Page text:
Mindfulness-based Virtual Reality Intervention in Hemodialysis Patients: A Pilot Study on End-user Perceptions and Safety

Rosalba Hernandez*, Brett Burrows, Matthew H.E.M. Browning, Killivalavan Solai, Drew Fast, Natalia O. Litbarg, Kenneth R. Wilund, Judith T. Moskowitz

*Corresponding author for this work

Research output: Contribution to journalArticlepeer-review

6 Scopus citations


Background Virtual reality (VR) is an evolving technology that is becoming a common treatment for pain management and psychologic phobias. Although nonimmersive devices (e.g., the Nintendo Wii) have been previously tested with patients on hemodialysis, no studies to date have used fully immersive VR as a tool for intervention delivery. This pilot trial tests the initial safety, acceptability, and utility of VR during maintenance hemodialysis treatment sessions - particularly, whether VR triggers motion sickness that mimics or negatively effects treatment-related symptoms (e.g., nausea). Methods Patients on hemodialysis (n20) were enrolled in a phase 1 single-arm proof-of-concept trial. While undergoing hemodialysis, participants were exposed to our new Joviality VR program. This 25-minute program delivers mindfulness training and guided meditation using the Oculus Rift head-mounted display. Participants experienced the program on two separate occasions. Before and immediately after exposure, participants recorded motion-related symptoms and related discomfort on the Simulator Sickness Questionnaire. Utility measures included the end-user's ability to be fully immersed in the virtual space, interact with virtual objects, find hardware user friendly, and easily navigate the Joviality program with the System Usability Scale. Results Mean age was 55.3 (±13.1) years; 80% male; 60% Black; and mean dialysis vintage was 3.56 (±3.75) years. At the first session, there were significant decreases in treatment and/or motion-related symptoms after VR exposure (22.6 versus 11.2; P0.03); scores >20 indicate problematic immersion. Hemodialysis end-users reported high levels of immersion in the VR environment and rated the software easy to operate, with average System Usability Scale scores of 82.8 out of 100. Conclusions Patients on hemodialysis routinely suffer from fatigue, nausea, lightheadedness, and headaches that often manifest during their dialysis sessions. Our Joviality VR program decreased symptom severity without adverse effects. VR programs may be a safe platform to improve the experience of patients on dialysis.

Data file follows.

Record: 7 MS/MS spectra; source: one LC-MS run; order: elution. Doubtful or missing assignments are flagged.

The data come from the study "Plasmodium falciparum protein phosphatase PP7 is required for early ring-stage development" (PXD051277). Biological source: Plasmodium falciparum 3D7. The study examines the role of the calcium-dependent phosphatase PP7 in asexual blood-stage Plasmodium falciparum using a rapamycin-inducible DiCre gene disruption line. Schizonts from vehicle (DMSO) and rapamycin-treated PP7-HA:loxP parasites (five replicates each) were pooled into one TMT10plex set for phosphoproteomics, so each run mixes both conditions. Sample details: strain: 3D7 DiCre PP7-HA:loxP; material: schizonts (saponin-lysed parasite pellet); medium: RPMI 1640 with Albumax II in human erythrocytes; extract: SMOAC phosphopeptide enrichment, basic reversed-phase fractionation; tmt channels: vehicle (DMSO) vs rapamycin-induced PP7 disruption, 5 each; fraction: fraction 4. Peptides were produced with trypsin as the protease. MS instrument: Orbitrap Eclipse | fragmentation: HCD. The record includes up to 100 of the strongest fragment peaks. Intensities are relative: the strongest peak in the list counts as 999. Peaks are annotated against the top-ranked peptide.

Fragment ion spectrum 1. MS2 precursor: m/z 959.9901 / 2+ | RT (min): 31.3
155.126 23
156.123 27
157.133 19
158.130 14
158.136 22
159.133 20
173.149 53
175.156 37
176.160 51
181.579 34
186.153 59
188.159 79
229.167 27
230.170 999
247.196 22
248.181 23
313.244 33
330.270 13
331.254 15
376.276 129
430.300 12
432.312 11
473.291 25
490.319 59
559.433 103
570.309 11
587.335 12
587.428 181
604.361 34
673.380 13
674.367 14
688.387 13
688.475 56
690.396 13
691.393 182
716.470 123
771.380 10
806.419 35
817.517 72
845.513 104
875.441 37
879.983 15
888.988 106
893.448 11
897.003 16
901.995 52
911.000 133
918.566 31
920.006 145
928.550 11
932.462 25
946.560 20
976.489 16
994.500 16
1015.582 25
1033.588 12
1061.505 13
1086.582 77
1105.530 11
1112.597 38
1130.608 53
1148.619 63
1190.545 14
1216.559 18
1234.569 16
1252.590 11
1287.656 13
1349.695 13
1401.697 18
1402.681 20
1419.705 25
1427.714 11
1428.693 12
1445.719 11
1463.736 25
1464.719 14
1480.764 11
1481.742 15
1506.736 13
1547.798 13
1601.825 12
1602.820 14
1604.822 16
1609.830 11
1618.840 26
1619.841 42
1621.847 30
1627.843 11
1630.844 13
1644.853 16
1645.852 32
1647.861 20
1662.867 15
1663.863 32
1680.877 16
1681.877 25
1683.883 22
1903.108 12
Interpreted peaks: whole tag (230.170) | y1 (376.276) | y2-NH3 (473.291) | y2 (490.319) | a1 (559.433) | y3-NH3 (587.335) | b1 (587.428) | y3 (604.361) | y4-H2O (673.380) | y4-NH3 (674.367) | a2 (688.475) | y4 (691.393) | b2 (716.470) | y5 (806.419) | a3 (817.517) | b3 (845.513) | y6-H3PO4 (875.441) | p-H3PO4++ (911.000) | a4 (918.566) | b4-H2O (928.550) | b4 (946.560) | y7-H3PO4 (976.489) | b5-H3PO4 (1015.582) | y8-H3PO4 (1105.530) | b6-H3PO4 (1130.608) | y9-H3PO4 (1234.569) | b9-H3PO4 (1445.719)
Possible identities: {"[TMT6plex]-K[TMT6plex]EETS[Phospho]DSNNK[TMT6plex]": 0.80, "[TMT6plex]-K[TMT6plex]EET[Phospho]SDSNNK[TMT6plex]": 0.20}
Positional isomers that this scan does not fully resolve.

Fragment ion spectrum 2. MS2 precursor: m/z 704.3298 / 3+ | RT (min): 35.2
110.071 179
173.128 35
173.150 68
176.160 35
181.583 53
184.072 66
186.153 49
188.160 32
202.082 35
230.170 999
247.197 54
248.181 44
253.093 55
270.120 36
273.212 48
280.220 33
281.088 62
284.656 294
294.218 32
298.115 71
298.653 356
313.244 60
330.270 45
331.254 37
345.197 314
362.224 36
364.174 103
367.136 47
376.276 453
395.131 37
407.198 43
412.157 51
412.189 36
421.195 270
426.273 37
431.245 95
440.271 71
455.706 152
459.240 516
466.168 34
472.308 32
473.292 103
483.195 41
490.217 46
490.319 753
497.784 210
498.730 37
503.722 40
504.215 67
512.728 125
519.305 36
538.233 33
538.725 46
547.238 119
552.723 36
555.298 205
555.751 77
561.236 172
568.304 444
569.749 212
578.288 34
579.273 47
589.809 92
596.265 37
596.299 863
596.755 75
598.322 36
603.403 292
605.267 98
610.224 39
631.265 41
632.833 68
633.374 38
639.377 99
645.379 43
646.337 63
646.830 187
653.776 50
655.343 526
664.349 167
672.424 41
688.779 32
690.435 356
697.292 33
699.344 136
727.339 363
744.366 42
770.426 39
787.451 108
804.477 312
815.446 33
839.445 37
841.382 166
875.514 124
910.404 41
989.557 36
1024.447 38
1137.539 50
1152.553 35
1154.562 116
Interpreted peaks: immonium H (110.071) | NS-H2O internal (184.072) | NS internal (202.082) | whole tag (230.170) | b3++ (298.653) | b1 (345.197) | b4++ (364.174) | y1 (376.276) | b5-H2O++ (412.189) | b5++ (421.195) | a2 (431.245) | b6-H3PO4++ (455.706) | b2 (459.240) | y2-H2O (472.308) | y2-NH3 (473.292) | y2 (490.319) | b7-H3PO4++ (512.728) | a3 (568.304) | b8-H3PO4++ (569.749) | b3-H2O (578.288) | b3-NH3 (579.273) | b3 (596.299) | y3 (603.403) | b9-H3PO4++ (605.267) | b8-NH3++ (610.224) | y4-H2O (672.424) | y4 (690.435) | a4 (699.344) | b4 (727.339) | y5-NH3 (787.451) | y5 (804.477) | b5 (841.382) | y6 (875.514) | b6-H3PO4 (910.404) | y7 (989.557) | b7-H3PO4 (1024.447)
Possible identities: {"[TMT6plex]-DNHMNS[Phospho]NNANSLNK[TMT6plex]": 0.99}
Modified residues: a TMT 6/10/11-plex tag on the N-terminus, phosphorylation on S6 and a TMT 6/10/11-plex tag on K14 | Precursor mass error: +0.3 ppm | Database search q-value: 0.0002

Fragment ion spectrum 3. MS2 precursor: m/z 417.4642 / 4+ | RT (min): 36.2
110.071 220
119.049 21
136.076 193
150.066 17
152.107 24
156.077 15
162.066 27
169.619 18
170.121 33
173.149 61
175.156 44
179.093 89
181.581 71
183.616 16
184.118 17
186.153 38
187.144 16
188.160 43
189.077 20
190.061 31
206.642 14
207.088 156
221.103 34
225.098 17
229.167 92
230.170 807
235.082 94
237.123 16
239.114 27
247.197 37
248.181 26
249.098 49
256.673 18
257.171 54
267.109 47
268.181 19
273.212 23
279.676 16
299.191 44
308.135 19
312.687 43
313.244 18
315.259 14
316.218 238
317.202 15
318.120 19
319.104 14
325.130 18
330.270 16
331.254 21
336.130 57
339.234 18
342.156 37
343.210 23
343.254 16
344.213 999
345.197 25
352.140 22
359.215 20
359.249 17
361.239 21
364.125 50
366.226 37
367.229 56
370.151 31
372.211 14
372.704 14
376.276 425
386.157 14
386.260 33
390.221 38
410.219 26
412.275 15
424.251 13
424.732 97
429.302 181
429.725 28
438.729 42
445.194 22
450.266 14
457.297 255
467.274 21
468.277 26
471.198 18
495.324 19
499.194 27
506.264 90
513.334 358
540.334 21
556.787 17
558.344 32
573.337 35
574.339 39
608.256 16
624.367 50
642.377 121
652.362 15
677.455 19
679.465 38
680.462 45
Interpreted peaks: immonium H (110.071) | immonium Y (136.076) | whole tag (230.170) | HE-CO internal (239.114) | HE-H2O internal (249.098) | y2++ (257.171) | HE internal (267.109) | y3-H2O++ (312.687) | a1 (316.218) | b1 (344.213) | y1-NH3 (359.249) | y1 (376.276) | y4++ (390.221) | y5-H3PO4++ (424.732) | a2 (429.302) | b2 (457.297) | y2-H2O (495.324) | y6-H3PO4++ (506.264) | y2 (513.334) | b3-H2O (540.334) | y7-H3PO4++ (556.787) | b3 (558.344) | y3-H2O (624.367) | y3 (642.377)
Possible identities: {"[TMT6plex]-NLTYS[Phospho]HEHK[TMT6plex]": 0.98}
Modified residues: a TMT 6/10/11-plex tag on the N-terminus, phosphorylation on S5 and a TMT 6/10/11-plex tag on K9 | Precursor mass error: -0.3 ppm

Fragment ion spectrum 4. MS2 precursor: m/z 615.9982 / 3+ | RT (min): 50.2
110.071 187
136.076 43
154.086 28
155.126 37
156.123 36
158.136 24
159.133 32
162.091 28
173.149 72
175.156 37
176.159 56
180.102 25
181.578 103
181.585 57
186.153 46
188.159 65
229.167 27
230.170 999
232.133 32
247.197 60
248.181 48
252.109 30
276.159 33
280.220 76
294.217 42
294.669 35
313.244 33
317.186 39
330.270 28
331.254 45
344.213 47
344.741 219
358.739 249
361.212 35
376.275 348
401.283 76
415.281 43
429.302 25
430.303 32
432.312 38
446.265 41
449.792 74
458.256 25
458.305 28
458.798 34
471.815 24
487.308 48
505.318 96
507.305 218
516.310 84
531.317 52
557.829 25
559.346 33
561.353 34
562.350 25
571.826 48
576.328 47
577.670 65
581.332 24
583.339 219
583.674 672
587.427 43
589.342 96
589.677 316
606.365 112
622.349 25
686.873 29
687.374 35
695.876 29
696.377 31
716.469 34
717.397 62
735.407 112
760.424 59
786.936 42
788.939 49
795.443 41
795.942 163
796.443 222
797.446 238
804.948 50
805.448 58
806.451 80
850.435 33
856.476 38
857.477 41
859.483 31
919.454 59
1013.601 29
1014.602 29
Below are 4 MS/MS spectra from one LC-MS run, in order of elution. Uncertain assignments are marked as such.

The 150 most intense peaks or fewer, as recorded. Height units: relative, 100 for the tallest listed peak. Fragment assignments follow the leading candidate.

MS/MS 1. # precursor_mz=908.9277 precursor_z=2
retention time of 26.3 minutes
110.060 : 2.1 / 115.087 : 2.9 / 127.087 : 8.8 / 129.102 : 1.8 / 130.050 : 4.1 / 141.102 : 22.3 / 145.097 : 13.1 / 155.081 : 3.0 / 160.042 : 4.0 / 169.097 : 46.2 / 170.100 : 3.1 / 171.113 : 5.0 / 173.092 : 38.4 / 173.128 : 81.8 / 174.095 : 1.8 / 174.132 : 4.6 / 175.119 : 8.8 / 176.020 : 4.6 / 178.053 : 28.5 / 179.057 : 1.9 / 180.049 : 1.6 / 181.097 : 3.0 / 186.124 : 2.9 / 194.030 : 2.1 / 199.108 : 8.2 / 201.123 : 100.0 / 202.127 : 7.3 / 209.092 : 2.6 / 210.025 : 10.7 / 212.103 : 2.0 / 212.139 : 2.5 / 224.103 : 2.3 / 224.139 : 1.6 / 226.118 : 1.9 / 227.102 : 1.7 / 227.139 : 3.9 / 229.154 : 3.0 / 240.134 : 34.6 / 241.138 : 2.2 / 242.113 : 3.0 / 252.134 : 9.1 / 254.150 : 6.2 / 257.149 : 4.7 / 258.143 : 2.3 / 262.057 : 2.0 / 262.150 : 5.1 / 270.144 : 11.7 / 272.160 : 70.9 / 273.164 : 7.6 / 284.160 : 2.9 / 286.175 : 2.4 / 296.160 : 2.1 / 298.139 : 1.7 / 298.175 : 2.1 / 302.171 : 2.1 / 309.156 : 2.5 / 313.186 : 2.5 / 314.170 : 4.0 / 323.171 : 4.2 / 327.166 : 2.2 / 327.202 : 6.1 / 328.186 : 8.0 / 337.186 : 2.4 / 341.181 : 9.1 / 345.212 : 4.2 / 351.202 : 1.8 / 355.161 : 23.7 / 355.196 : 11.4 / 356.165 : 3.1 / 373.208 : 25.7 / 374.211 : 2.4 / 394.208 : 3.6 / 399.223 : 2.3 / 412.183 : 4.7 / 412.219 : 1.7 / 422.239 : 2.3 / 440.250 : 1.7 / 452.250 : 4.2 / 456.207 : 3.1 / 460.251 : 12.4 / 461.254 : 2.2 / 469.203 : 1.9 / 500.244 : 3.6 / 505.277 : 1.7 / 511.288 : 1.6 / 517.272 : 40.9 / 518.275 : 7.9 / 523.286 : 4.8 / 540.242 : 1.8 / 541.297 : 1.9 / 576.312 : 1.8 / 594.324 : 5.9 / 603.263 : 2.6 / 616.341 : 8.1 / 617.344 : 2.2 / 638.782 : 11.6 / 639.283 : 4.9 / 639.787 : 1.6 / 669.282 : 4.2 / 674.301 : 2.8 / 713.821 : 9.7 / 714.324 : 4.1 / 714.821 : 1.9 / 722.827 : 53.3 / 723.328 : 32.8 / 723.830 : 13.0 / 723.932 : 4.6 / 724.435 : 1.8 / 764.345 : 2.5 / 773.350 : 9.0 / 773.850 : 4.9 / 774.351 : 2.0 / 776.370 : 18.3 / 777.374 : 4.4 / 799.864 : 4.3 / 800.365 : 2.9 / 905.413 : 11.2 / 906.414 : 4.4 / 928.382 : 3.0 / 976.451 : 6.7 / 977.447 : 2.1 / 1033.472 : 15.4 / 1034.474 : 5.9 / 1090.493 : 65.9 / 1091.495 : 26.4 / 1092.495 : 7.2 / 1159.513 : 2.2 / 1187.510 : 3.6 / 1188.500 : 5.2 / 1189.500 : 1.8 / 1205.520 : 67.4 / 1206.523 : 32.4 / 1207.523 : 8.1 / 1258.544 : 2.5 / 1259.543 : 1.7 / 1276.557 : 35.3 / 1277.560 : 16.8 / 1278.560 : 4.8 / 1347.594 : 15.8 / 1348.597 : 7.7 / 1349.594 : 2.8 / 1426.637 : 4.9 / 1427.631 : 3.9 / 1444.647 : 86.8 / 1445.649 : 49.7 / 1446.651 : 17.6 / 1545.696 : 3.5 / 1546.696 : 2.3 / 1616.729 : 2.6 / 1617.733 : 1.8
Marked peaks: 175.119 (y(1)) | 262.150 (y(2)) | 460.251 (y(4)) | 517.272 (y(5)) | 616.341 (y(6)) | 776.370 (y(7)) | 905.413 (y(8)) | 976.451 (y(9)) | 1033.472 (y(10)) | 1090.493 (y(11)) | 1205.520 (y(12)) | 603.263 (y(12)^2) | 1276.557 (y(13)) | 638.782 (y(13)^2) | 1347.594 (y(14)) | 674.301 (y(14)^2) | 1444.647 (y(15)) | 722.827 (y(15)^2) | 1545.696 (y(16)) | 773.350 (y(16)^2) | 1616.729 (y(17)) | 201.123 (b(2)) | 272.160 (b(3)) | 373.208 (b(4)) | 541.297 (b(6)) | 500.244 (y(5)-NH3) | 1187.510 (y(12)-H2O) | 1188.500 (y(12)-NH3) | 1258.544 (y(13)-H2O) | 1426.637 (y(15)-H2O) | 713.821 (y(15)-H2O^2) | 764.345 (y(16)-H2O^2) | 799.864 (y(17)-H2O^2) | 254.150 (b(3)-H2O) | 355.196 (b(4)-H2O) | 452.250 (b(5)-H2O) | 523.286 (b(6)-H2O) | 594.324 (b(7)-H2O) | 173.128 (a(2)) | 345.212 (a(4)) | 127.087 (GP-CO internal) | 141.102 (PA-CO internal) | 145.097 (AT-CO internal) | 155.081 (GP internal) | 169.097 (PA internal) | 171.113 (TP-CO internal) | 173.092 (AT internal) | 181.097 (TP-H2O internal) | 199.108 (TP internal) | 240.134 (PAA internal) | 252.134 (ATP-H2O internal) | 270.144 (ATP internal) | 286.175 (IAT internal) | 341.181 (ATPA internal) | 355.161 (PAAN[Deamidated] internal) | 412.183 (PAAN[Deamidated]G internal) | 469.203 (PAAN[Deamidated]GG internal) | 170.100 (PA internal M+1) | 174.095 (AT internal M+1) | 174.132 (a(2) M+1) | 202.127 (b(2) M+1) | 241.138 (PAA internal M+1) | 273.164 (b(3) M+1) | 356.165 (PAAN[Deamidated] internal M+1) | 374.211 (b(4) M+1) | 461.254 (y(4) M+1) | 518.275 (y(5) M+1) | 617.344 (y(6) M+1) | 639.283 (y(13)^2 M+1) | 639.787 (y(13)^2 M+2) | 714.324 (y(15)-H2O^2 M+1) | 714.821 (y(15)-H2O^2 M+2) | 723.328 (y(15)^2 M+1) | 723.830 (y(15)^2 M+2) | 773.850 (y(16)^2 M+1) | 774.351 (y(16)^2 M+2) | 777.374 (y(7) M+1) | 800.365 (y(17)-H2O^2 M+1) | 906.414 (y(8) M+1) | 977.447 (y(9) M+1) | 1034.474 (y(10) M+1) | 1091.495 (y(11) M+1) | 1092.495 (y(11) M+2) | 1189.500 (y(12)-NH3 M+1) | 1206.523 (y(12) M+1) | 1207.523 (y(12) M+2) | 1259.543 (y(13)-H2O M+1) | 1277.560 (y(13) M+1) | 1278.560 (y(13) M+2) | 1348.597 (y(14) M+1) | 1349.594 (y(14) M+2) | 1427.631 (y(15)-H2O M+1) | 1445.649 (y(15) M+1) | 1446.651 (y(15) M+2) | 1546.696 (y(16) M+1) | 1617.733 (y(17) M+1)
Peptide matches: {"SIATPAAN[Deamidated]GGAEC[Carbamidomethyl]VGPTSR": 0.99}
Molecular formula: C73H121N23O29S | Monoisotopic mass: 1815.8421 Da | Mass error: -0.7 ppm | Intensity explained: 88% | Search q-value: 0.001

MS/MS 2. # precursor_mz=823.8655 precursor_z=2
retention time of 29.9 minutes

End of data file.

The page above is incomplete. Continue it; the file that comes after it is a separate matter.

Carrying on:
Original languageEnglish (US)
Pages (from-to)435-444
Number of pages10
Issue number3
StatePublished - Mar 1 2021


  • alternative therapies
  • dialysis
  • hemodialysis
  • mindfulness/meditation
  • psychological wellbeing
  • symptom management
  • virtual reality

ASJC Scopus subject areas

  • Nephrology
  • Medicine (miscellaneous)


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